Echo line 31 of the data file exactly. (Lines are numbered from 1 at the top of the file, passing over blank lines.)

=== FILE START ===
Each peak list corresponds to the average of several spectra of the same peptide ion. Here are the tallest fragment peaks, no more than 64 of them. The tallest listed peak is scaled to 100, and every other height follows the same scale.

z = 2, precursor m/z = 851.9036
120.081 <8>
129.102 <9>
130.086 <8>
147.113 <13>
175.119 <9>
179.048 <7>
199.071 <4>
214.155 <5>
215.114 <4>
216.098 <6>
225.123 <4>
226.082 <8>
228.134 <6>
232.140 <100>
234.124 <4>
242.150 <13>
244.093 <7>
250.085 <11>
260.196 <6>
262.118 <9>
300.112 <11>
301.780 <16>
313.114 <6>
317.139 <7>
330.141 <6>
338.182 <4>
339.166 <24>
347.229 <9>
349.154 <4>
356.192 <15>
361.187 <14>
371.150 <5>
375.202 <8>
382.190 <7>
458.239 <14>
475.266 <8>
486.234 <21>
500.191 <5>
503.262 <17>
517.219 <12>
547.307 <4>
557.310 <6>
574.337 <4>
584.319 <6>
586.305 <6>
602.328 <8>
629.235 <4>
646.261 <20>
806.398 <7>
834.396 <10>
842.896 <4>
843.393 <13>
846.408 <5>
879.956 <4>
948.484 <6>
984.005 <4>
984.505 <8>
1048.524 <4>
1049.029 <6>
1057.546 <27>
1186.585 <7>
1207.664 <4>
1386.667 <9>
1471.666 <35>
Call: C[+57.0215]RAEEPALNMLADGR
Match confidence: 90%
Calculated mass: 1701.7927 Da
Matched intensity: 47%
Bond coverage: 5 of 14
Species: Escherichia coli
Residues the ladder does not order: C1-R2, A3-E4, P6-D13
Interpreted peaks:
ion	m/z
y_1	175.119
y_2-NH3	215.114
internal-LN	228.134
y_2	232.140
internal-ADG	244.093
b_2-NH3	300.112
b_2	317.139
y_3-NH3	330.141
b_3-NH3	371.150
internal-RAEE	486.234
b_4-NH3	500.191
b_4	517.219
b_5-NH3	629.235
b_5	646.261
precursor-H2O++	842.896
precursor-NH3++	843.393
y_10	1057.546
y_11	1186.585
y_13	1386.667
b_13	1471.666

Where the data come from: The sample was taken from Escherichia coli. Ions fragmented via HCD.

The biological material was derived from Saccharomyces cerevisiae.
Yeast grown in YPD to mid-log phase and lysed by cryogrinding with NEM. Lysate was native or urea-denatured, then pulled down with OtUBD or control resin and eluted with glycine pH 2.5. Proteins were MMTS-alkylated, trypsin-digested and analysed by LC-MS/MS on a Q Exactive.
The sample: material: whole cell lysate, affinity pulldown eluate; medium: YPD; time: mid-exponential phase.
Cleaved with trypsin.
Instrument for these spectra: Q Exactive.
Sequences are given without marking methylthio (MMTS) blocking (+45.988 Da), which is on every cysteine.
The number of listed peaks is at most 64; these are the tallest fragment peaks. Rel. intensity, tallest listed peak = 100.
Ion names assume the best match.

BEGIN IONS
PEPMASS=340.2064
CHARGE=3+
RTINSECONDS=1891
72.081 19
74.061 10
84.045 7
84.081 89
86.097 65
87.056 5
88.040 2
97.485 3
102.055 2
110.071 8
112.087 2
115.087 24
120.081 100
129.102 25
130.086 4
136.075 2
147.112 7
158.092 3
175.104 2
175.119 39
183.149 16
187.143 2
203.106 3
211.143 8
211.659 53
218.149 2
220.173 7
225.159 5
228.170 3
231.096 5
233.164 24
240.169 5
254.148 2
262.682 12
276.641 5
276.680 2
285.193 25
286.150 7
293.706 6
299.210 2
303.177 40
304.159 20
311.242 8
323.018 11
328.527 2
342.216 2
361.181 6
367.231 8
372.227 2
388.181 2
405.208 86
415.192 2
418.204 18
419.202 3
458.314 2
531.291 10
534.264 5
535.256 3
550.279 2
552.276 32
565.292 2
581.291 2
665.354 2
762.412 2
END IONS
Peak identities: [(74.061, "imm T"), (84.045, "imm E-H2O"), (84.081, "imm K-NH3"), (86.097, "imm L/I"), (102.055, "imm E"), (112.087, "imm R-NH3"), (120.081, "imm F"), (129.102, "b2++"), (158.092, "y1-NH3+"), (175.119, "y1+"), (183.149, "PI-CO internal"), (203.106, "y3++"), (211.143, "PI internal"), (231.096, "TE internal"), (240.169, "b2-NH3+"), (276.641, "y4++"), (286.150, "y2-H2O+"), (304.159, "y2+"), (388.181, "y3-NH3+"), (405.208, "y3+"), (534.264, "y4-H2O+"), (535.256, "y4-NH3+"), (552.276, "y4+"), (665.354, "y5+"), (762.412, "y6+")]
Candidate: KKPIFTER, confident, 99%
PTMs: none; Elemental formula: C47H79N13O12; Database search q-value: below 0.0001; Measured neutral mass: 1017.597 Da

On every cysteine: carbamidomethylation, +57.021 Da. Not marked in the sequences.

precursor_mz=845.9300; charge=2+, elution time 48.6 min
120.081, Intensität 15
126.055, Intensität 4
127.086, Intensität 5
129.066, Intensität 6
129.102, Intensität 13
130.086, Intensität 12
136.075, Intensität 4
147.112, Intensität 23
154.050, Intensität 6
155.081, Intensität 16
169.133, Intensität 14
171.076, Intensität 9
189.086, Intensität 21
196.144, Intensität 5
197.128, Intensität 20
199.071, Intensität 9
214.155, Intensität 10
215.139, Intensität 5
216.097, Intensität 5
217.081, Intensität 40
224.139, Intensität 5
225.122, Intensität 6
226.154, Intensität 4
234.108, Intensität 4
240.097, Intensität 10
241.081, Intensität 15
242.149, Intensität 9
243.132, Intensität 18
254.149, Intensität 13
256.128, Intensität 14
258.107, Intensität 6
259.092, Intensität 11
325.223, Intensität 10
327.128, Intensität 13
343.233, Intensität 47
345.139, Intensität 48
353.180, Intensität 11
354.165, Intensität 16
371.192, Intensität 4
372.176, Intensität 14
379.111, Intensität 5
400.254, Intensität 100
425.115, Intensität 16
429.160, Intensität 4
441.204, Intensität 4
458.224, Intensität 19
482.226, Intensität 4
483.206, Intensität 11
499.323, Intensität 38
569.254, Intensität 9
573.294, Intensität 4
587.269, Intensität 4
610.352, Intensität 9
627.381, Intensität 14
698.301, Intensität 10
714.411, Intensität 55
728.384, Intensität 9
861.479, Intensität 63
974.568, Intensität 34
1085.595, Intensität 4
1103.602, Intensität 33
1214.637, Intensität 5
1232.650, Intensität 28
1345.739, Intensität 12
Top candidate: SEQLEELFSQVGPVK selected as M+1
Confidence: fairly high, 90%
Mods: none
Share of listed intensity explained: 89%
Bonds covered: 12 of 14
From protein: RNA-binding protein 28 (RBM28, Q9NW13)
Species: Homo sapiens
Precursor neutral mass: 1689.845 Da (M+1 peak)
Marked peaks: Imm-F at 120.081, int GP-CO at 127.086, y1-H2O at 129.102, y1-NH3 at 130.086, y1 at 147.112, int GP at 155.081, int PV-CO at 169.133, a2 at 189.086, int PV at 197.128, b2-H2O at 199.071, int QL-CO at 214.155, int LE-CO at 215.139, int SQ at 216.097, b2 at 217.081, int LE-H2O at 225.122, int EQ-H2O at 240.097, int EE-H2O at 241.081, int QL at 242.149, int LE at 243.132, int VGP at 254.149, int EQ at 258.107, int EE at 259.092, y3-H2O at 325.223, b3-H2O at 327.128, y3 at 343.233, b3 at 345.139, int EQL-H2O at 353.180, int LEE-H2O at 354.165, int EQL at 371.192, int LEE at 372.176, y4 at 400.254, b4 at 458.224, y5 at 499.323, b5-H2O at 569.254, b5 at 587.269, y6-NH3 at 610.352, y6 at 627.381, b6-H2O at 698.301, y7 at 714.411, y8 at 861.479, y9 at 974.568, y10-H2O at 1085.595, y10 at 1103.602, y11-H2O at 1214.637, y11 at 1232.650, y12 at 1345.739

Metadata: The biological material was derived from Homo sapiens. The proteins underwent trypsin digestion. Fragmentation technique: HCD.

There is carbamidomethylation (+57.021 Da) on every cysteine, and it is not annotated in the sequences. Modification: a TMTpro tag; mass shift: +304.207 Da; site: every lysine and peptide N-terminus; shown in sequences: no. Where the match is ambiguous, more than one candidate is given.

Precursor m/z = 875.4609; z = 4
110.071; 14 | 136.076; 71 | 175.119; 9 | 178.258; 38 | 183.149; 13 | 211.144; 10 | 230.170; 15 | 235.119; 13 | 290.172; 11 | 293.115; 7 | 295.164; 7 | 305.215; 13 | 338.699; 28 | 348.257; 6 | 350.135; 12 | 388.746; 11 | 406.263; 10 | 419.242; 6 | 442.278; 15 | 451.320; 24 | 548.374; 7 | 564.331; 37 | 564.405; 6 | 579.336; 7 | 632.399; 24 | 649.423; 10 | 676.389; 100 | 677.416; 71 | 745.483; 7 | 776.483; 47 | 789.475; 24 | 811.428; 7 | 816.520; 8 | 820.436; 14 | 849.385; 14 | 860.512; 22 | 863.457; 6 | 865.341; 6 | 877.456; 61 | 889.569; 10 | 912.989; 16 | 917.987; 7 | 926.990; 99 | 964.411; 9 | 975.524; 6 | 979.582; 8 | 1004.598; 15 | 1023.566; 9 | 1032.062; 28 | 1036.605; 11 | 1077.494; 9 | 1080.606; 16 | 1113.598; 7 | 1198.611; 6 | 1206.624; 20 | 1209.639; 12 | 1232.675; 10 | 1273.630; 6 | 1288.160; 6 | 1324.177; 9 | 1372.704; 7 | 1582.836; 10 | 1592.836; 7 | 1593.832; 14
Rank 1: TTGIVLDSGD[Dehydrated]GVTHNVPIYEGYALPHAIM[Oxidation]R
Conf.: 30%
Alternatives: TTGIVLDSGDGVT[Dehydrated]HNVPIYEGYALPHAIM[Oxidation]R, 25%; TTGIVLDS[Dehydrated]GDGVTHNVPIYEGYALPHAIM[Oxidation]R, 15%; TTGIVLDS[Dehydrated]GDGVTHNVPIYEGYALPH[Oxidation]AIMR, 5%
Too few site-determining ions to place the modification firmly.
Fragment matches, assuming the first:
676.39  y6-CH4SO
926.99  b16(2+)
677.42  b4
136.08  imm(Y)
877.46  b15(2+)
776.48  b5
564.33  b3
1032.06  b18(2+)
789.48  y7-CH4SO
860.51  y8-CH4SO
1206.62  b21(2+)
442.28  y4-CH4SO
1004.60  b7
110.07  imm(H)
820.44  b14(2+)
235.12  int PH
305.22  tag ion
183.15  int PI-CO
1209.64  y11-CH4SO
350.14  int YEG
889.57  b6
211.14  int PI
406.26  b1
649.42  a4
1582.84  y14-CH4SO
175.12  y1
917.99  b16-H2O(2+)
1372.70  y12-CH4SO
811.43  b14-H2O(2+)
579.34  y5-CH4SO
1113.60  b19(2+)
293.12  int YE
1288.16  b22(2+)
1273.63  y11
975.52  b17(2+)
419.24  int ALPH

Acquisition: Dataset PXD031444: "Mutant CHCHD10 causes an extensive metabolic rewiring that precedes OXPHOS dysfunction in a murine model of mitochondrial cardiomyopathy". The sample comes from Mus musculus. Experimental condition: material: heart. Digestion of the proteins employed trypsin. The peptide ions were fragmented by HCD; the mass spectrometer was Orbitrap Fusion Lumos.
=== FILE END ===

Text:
349.154 <4>